Reserve Bank on Thursday made a case for developing better strategies to deal with the problem of bad loans as hiding them would aggravate the situation for the banks as well as borrowers.
“An account becoming NPA is not a sin. The time has come that it would be a better strategy that if there is a weakness in the account…rather than postponing, hiding the problem either on the part of banks or borrowers, it is important that the bank recognises NPA then extend a helping hand (to borrowers),” RBI Deputy Governor S S Mundra said.
Stressing that there is no regulation in the world that prohibits “rehabilitation” of NPAs, he said, “if exposure is too big, bank is in a weak position. If exposure is small then the borrower is at weak position. In either of the situation one of the parties will be in a weak position.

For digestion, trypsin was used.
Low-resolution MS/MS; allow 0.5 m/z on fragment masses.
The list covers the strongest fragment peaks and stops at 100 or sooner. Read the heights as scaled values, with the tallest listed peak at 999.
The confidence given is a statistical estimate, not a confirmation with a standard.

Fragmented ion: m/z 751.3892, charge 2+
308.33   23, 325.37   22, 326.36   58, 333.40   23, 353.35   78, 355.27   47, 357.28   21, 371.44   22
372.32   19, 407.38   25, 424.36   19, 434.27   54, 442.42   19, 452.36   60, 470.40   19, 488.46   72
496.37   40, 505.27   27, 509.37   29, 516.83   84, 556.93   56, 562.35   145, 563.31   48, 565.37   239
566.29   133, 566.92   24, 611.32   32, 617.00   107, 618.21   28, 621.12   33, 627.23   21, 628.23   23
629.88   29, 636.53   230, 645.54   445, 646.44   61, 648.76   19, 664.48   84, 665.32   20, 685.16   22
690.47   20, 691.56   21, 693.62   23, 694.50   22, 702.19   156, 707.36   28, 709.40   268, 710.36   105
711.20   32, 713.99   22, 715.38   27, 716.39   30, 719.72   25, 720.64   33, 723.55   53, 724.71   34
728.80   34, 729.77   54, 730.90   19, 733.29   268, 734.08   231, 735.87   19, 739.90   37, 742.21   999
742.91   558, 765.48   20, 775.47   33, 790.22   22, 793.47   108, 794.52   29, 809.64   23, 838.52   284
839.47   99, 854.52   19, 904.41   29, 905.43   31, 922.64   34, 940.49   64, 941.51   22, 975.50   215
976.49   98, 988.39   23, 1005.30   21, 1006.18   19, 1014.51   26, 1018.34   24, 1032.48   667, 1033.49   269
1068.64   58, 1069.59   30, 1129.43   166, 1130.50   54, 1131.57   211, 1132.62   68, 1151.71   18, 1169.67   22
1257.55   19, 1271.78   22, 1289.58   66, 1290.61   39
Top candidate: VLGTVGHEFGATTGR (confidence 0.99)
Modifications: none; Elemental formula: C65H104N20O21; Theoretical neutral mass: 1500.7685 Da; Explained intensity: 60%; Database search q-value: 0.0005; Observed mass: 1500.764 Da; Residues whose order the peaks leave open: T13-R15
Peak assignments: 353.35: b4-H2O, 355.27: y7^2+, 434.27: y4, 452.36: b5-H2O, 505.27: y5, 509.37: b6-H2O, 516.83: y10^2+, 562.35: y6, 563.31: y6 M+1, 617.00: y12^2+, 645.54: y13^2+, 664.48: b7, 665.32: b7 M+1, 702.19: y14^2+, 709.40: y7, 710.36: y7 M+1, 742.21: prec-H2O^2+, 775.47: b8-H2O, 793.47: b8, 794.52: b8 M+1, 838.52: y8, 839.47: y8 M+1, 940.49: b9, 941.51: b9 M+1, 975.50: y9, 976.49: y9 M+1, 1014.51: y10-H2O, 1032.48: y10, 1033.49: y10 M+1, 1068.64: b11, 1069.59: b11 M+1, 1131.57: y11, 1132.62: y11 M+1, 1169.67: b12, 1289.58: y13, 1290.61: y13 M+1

“…once you declare an NPA then the realities are known and both the parties can sit across the table and workout a support plan which is more realistic and which is likely to succeed.”
As of December 2014, gross NPAs of PSU banks were at Rs 2,60,531 crore or 5.6 per cent of the total advances.
The top 30 defaulters are sitting on bad loans of Rs 95,122 crore, which is more than one-third of the entire NPAs of public sector banks. It amounts to 36.50 per cent.